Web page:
When the people of Cuba took to the streets by the thousands in protest over the past weekend, the mainstream media in our county fired up the spin machine. It’s about COVID and shortages, they said. The New York Times did its Stalin impression.
They were all lying.
This video is now credited with helping inspire the uprising. It says nothing at all about COVID. It says everything about the human desire to be free and Cuba’s desire to throw off the shackles of communist tyranny. If you don’t speak Spanish, make sure to watch it with the captions on.
The video’s visual opening sets the stage. That’s America’s first president, George Washington, revealed in the opening frames as a Cuban peso bearing an image of historical hero Jose Marti burns away to show the portrait of Washington on the dollar, reversed so it works visually with Marti.
The exiled and dissident Cuban artists are saying theirs is an American revolution by tying their hero — a revolutionary leader who fought against Spain — to ours.
Who are the artists? Rolling Stone has details.
The Cuban artists Yotuel Romero, Descemer Bueno, Maykel Osorbo, Eliécer “el Funky” Márquez, and the reggaeton duo Gente de Zona collaborated on the rap track and released it in February, after which it amassed more than six million views on YouTube. The lyrics take direct aim at Cuba’s communist government: “No more lies. My people ask for freedom, not more doctrines. We no longer shout, ‘Motherland or death,’ but ‘homeland and life,’ and we begin to build what we dreamed, what they destroyed with their hands.” The title “Patria Y Vida” (“homeland and life”) is a bitter play on “patria o muerte” (“homeland or death”), a popular slogan associated with the rise of the communist leader Fidel Castro in the late Fifties.
This could not be clearer. The Cuban uprising is inspired by our founding and our founding fathers. The same founding fathers and heroes that so many on the American left despise and want forgotten.
Later in the video, an image of Cuba’s communist flag burns away to reveal this flag.
Looking similar to the flags of Chile (1817) and Texas (1836), which date to roughly the same period of revolutions and rebellions, this is the Cespedes flag of the 1868 “Grito de Yara” uprising. It’s another callback to Cuba’s past before communism when its people fought for freedom and independence.
Grito de Yara, declaration of Cuban independence made in the eastern region of Yara (10 October 1868). Efforts at reform having failed, Carlos Manuel Céspedes led the organization of eastern Cuban planters in a conspiracy against continued Spanish rule in Cuba. On 10 October 1868, at his plantation of La Demajagua, near Bayamo, he proclaimed Cuban independence, universal suffrage, and an end to slavery. Freeing his thirty slaves, who then joined his rebel army, his “grito de Yara” thus launched the Ten Years’ War (1868–1878). It became the rallying cry for the rapid expansion of the rebellion across eastern Cuba.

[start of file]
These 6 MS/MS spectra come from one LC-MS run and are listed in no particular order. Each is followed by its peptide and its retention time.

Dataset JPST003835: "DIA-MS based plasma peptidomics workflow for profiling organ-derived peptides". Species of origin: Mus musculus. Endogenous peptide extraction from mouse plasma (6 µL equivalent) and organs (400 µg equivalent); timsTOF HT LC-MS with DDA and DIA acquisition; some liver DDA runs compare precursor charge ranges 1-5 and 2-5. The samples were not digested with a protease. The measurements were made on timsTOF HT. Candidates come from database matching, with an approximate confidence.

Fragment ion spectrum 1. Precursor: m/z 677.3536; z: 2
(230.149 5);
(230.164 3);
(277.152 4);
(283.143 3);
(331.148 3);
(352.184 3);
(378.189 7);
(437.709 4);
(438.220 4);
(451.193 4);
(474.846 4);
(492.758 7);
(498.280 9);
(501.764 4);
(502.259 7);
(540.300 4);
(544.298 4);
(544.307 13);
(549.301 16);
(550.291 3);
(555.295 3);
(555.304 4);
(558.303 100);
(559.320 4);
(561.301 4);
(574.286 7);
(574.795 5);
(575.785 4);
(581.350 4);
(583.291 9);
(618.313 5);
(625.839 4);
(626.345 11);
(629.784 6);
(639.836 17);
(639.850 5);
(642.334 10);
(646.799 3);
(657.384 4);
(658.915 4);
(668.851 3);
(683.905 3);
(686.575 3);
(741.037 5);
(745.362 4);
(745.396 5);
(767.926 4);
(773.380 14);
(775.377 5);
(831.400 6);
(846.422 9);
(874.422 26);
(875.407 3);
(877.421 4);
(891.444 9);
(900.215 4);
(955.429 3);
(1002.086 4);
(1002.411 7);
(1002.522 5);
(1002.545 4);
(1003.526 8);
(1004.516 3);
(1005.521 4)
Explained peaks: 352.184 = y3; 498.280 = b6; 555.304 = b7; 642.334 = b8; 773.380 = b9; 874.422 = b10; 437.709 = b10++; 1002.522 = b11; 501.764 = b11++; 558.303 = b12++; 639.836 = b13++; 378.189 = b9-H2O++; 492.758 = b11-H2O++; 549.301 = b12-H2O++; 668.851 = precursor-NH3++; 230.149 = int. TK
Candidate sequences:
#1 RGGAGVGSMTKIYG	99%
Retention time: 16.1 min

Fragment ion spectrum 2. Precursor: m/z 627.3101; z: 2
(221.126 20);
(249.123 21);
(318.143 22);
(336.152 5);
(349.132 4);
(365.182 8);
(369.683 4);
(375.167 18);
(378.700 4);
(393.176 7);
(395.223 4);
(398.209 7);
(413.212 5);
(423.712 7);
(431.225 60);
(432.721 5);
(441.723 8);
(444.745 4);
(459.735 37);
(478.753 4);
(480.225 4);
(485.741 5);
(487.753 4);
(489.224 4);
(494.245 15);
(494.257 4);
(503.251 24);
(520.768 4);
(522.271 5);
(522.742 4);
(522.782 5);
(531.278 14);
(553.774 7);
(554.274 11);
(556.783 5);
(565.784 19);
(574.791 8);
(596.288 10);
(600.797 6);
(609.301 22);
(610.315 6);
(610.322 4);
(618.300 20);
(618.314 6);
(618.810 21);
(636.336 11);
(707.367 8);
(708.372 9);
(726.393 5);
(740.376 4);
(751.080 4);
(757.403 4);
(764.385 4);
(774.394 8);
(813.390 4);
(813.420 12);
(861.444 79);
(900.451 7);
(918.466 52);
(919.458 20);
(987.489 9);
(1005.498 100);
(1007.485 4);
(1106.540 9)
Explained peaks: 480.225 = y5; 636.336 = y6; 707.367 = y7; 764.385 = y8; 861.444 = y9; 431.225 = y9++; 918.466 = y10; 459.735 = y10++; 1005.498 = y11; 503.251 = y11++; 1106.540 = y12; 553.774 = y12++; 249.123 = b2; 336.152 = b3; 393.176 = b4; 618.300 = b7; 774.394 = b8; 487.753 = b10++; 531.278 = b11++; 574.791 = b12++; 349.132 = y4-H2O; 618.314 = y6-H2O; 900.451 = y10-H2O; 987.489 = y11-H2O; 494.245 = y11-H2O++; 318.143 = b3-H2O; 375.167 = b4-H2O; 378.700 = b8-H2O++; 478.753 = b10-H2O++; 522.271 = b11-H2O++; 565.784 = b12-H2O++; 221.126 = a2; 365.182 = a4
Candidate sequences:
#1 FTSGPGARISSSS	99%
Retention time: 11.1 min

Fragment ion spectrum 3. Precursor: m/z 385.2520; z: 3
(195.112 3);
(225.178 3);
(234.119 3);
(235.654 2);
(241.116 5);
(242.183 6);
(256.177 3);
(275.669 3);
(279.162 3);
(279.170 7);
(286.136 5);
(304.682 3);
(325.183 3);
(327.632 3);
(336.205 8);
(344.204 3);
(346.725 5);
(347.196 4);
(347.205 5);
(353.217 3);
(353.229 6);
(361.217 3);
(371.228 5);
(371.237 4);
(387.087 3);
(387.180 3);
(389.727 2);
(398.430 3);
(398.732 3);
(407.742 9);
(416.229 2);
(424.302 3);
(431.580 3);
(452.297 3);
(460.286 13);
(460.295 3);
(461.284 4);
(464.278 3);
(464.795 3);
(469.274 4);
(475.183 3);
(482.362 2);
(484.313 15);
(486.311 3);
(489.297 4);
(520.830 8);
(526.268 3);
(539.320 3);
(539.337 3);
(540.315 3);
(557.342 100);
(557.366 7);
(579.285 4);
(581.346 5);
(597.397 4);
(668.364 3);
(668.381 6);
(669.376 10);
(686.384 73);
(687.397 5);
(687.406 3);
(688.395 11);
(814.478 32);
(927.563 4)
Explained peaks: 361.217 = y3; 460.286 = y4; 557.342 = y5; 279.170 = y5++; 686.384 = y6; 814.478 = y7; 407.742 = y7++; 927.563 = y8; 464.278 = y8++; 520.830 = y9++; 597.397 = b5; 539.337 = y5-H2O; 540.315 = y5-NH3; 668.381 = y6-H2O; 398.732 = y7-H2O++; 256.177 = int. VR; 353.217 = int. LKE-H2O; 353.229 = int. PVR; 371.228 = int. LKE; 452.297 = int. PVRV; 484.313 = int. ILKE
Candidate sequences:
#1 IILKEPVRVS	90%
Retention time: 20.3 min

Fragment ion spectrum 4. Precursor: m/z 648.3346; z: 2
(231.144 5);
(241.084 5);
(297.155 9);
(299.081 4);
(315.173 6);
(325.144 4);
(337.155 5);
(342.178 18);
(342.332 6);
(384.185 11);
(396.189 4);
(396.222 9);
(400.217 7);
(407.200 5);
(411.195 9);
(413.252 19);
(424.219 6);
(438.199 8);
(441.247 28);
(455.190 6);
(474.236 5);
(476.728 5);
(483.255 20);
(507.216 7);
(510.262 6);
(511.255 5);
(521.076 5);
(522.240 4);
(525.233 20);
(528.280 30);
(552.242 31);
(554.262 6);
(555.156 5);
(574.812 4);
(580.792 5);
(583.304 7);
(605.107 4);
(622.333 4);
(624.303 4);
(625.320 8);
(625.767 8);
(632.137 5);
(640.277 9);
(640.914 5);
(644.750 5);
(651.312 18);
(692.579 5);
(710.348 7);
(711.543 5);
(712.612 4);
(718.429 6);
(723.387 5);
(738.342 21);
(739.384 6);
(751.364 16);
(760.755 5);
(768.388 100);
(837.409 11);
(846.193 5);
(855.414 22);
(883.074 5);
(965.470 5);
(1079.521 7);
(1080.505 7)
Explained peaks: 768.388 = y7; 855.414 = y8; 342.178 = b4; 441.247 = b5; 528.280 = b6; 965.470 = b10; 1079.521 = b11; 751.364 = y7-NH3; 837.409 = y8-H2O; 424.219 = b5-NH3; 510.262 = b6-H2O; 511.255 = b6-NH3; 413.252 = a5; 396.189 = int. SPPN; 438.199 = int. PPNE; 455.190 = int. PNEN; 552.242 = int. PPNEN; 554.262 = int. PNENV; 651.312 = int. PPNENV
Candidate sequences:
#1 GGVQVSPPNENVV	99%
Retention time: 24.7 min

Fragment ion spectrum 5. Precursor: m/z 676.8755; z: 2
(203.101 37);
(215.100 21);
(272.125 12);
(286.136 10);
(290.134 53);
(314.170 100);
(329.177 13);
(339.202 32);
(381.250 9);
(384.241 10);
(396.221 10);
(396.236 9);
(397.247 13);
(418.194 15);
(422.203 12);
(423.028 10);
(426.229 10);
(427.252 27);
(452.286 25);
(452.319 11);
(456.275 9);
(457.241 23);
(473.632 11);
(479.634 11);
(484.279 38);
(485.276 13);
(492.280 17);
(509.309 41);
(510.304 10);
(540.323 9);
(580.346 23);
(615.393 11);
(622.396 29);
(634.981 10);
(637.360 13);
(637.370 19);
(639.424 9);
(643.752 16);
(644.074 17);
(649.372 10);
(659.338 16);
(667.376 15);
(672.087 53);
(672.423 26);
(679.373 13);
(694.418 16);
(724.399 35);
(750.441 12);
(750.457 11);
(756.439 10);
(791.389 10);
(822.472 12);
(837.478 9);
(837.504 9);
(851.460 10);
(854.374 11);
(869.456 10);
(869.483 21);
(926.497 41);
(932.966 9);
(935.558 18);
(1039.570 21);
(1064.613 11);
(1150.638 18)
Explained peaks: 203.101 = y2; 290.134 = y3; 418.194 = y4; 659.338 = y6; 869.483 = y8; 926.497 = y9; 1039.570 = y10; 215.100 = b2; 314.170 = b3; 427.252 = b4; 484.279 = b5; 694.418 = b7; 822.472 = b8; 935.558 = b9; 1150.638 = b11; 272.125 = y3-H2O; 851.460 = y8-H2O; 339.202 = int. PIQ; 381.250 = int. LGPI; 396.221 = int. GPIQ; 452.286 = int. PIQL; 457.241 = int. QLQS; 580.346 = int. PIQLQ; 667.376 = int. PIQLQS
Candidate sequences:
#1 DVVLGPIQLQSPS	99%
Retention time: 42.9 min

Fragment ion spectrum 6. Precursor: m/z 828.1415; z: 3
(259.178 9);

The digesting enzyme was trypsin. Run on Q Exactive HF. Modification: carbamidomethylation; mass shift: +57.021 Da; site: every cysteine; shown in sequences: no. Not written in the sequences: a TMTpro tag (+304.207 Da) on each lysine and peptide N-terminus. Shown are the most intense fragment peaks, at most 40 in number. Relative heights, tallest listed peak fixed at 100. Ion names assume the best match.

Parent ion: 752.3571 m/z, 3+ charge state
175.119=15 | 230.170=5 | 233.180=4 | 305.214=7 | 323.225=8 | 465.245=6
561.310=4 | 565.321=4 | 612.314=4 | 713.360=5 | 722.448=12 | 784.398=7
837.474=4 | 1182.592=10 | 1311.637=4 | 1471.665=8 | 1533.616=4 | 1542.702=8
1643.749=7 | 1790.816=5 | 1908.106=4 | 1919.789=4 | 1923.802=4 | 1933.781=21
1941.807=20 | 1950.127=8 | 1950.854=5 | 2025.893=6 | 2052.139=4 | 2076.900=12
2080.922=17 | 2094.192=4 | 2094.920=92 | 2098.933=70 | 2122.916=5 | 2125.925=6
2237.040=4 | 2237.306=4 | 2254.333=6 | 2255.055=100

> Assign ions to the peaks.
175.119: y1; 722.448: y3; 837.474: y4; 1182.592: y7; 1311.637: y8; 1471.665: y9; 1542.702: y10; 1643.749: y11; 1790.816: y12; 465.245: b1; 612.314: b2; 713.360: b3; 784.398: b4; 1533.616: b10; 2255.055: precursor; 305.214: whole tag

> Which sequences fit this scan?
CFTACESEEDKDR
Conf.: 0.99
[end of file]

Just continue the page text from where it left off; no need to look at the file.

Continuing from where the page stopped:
That’s five years after the United States abolished slavery and three years after it actually ended, on Juneteenth in 1865.
The Texas Revolution was tied explicitly to the American Revolution by founder and leader Stephen F. Austin. It was seen at the time by many as transformative, which it turned out to be, for the political fate of North America. Now this Cuban revolution is tied to the origins of the United States as well.
What are the racist critical race theory proponents to make of real history as it happens? How should they view non-white Cubans seeing inspiration in white Americans the CRT proponents deride as oppressors — while the same Cubans seek to throw off real oppressors who are not white, but are evil?
While Romero and Gente de Zona now live in Miami, Osorbo and El Funky still reside on the island and took a risk by openly rebuking the country’s leadership. The two rappers recorded their verses in secret and sent them back to the other artists, who got the track mixed in Miami. “Involving them was key since they’re rappers and people who have struggled against the dictatorship even while being in Cuba — as we say in Cuba, ‘tienen los huevos bien puesto’ [they have balls],” Delgado says. Malcolm adds, “These are artists who are willing to give their life for their country.”